Jeff Gundlach Predicts He Will Make 400% On Bet Against Stock Market (CNBC)

DoubleLine CEO Jeffery Gundlach expects his bet for a decline in the S&P 500 will return 400%. “I’ll be disappointed if we don’t make 400% on the puts, and we don’t even need a big market decline for that to happen,” Gundlach said Tuesday on CNBC’s “Halftime Report.” He said that in his firm’s analysis, volatility is so low that it can make a big return by buying put options — bets for a decline — on the S&P 500 for December. “It’s not really a bear call on the S&P 500. It’s more of a bull call on volatility,” he said. In its slow grind higher, the S&P 500 has only closed more than 1% higher or lower on four trading days this year.

As a result of the muted market performance, the CBOE Volatility Index (.VIX), widely considered the best gauge of fear in the market, has persistently held near historical lows around 10 or below this year and hit an all-time low of 8.84 on July 26. The VIX was near 10.1 midday Tuesday as the S&P 500 edged up to a record high. “I think going long the VIX is really sort of free money at a 9.80 VIX level today,” Gundlach said. “I believe the market will drop 3% at a minimum sometime between now and December. And when it does I don’t think the VIX will be at 10.” Gundlach reiterated his expectations for a snap higher in the VIX once volatility picks up, since hedge funds have piled heavily into bets that volatility will remain low.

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OK, got it. Now what?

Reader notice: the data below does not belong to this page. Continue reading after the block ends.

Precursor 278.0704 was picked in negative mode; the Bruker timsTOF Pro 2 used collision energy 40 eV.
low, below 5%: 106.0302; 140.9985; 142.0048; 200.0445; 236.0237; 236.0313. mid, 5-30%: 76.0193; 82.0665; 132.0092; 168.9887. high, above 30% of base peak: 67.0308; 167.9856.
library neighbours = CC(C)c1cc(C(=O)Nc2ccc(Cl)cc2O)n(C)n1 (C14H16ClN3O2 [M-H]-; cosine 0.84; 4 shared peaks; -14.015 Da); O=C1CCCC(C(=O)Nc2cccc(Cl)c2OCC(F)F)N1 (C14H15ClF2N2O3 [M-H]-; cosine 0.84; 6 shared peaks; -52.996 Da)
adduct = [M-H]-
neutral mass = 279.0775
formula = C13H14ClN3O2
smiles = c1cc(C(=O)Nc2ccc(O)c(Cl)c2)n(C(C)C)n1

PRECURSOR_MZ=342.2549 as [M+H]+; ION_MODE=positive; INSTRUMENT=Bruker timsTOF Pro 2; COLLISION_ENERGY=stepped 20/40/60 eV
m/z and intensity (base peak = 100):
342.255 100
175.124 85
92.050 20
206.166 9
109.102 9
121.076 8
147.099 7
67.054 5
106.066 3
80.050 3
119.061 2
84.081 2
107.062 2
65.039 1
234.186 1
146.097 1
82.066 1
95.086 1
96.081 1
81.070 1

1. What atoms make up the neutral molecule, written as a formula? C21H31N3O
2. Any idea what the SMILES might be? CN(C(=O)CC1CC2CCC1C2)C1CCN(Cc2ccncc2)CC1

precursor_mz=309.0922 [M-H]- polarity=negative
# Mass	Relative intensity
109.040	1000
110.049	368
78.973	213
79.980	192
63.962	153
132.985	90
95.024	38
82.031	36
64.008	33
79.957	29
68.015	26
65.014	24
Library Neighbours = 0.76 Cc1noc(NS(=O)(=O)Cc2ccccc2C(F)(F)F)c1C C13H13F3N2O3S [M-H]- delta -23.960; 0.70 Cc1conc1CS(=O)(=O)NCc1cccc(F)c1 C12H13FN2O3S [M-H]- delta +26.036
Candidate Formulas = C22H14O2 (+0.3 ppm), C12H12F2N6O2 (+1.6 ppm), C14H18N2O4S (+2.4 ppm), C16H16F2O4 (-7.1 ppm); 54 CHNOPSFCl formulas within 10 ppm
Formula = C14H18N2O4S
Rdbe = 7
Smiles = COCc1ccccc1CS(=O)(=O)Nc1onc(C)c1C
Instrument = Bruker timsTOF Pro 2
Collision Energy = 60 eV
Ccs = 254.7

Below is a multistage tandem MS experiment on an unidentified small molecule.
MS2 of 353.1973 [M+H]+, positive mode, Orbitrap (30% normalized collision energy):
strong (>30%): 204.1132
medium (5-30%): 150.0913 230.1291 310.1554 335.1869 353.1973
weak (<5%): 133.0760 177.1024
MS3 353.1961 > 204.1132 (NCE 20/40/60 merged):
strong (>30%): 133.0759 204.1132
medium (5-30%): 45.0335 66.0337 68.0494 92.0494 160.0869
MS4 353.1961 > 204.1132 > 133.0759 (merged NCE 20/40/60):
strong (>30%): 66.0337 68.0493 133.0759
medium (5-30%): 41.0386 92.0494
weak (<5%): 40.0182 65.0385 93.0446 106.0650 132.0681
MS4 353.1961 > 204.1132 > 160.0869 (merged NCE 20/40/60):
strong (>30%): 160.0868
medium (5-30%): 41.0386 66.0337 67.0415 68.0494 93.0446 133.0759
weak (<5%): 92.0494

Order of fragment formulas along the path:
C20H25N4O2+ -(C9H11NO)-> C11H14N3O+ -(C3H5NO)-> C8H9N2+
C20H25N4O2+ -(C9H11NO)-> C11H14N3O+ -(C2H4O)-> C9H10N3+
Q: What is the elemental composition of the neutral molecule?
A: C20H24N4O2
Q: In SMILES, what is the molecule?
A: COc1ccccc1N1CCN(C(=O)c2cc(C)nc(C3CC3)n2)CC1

Our Broken Economy, in One Simple Chart (NYT)

Many Americans can’t remember anything other than an economy with skyrocketing inequality, in which living standards for most Americans are stagnating and the rich are pulling away. It feels inevitable. But it’s not. A well-known team of inequality researchers — Thomas Piketty, Emmanuel Saez and Gabriel Zucman — has been getting some attention recently for a chart it produced. It shows the change in income between 1980 and 2014 for every point on the distribution, and it neatly summarizes the recent soaring of inequality.= The line on the chart (which we have recreated as the red line above) resembles a classic hockey-stick graph. It’s mostly flat and close to zero, before spiking upward at the end. That spike shows that the very affluent, and only the very affluent, have received significant raises in recent decades.

This line captures the rise in inequality better than any other chart or simple summary that I’ve seen. So I went to the economists with a request: Could they produce versions of their chart for years before 1980, to capture the income trends following World War II. You are looking at the result here. The message is straightforward. Only a few decades ago, the middle class and the poor weren’t just receiving healthy raises. Their take-home pay was rising even more rapidly, in%age terms, than the pay of the rich. The post-inflation, after-tax raises that were typical for the middle class during the pre-1980 period — about 2% a year — translate into rapid gains in living standards. At that rate, a household’s income almost doubles every 34 years. (The economists used 34-year windows to stay consistent with their original chart, which covered 1980 through 2014.)

In recent decades, by contrast, only very affluent families — those in roughly the top 1/40th of the income distribution — have received such large raises. Yes, the upper-middle class has done better than the middle class or the poor, but the huge gaps are between the super-rich and everyone else. The basic problem is that most families used to receive something approaching their fair share of economic growth, and they don’t anymore.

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Nice try, Ann. But people have no political power left. Just look at the mess that all parties are in, in both the UK and US. So are you going to break the power of finance?

The Economic Crash, Ten Years On (Pettifor)